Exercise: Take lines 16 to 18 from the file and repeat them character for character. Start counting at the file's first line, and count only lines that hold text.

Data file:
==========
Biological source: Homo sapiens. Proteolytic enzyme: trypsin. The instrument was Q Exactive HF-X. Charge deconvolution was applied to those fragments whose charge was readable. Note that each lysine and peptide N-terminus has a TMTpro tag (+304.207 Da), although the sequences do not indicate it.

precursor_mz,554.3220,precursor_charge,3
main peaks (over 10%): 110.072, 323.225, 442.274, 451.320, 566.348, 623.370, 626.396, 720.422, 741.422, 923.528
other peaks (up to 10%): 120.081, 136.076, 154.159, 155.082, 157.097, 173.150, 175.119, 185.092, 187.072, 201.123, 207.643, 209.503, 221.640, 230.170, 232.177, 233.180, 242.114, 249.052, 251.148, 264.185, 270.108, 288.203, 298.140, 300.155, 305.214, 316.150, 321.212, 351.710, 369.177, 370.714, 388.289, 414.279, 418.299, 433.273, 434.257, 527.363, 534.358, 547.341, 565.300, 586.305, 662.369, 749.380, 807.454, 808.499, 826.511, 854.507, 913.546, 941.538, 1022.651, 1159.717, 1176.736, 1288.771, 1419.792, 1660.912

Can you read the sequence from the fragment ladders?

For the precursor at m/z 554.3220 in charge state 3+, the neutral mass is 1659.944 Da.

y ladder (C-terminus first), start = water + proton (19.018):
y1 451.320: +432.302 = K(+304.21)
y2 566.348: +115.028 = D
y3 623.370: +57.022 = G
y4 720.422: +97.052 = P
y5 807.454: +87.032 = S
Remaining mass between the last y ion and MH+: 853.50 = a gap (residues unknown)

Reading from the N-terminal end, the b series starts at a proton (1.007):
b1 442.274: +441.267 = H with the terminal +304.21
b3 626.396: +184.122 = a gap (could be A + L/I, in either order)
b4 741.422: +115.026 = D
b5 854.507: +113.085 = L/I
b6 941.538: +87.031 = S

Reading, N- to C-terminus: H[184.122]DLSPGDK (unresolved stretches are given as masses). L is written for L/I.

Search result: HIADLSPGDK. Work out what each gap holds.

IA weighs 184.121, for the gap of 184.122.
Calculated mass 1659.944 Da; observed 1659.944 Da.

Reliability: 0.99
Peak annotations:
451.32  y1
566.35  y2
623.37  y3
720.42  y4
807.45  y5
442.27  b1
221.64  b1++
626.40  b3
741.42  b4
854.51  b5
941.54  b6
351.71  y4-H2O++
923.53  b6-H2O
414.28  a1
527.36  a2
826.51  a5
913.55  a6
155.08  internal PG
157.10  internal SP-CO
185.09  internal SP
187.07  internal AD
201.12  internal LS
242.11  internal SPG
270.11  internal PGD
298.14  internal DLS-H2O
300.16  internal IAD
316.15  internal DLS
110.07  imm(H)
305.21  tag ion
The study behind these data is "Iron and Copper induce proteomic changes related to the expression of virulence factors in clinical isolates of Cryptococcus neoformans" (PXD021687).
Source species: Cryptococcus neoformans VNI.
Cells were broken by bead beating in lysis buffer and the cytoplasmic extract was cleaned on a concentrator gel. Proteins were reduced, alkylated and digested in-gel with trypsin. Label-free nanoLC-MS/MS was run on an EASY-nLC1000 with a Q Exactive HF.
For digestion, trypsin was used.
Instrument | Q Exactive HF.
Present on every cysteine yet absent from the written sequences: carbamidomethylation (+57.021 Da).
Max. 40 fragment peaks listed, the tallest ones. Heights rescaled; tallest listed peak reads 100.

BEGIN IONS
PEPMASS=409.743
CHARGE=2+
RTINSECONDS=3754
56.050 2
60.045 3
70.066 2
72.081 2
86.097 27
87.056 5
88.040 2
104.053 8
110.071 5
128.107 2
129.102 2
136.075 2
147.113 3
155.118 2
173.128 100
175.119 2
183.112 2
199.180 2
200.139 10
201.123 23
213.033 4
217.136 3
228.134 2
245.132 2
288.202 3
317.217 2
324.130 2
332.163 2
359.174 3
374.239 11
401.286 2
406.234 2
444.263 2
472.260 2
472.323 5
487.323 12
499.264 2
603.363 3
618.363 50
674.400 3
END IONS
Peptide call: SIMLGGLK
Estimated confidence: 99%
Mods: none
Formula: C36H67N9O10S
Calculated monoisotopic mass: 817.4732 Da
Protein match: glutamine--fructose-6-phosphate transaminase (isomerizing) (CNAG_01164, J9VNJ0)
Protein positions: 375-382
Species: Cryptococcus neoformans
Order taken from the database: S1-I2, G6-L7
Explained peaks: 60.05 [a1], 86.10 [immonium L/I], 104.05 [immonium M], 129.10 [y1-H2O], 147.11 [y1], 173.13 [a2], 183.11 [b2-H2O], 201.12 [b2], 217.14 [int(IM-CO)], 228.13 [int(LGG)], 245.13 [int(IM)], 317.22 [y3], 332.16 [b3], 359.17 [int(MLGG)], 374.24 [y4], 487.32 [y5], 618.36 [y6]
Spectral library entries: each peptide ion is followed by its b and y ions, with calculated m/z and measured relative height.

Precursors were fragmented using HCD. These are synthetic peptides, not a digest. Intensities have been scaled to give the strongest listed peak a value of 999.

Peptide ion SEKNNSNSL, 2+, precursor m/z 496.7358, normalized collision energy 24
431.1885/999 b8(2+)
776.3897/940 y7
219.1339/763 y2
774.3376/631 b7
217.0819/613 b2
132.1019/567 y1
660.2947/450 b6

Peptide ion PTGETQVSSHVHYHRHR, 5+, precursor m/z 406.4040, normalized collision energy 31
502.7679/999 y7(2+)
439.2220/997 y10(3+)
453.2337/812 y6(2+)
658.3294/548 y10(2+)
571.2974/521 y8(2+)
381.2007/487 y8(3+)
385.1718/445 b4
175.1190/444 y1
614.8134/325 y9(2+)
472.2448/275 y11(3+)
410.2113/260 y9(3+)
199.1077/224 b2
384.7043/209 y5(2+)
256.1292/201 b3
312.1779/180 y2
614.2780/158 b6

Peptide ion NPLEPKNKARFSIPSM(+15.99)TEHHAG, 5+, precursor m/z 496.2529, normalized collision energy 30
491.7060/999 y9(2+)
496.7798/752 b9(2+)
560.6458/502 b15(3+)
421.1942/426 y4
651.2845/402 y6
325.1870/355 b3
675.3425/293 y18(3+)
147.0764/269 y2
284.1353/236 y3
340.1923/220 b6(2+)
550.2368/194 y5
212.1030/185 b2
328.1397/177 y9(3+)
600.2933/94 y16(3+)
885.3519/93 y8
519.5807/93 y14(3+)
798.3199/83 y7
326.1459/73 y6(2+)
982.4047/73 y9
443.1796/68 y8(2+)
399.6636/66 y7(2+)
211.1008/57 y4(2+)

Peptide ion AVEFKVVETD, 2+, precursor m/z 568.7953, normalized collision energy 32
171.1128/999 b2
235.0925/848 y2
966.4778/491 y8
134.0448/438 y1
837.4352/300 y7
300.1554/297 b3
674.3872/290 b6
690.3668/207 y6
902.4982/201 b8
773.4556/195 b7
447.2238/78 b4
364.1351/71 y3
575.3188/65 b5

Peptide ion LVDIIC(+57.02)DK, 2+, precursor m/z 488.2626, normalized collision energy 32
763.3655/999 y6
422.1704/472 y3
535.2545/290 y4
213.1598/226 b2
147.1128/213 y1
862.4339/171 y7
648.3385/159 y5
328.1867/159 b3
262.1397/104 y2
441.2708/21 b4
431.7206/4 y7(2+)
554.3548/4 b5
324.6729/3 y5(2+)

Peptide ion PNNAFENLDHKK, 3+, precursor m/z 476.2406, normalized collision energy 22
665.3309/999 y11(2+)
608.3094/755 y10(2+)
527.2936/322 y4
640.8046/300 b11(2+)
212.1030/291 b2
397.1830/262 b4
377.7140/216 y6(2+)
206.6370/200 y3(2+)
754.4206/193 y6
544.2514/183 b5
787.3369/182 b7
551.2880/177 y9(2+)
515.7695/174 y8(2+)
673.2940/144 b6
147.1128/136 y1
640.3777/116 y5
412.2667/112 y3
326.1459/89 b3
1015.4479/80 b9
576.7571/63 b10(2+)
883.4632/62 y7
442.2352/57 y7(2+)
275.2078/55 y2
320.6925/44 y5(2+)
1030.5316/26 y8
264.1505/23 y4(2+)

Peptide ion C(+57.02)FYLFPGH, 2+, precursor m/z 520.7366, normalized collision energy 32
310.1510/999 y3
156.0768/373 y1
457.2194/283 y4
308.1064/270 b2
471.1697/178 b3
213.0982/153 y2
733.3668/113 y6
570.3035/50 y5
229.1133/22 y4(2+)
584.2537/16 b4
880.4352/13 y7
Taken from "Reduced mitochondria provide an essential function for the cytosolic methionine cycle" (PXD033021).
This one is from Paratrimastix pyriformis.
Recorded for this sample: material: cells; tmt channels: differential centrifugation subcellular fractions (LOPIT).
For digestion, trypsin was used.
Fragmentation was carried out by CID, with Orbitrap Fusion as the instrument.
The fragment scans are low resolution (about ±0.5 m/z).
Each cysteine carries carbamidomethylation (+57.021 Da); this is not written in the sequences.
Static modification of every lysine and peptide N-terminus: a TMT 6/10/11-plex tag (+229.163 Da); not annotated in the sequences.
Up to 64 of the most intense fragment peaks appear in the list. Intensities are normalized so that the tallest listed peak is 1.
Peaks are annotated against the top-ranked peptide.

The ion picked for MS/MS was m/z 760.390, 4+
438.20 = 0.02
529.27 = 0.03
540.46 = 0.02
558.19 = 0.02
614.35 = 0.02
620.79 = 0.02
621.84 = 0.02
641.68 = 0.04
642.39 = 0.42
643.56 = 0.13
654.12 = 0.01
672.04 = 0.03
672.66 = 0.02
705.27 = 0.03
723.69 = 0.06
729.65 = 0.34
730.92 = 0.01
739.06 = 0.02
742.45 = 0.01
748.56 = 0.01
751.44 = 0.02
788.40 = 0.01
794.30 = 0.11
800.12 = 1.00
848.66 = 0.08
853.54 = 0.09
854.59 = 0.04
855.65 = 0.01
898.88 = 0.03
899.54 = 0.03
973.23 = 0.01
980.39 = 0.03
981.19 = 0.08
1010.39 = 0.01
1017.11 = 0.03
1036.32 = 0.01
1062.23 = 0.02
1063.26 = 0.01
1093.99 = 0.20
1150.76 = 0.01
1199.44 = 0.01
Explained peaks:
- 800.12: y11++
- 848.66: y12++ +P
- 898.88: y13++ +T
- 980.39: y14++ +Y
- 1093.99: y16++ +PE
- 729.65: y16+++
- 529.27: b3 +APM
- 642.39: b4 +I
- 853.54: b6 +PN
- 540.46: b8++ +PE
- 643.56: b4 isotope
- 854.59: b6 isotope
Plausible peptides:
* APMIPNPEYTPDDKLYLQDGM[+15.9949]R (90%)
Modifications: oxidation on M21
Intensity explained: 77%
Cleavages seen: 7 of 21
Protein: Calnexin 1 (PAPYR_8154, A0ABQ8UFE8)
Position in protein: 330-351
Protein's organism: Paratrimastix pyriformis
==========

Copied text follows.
b3 626.396: +184.122 = a gap (could be A + L/I, in either order)
b4 741.422: +115.026 = D
b5 854.507: +113.085 = L/I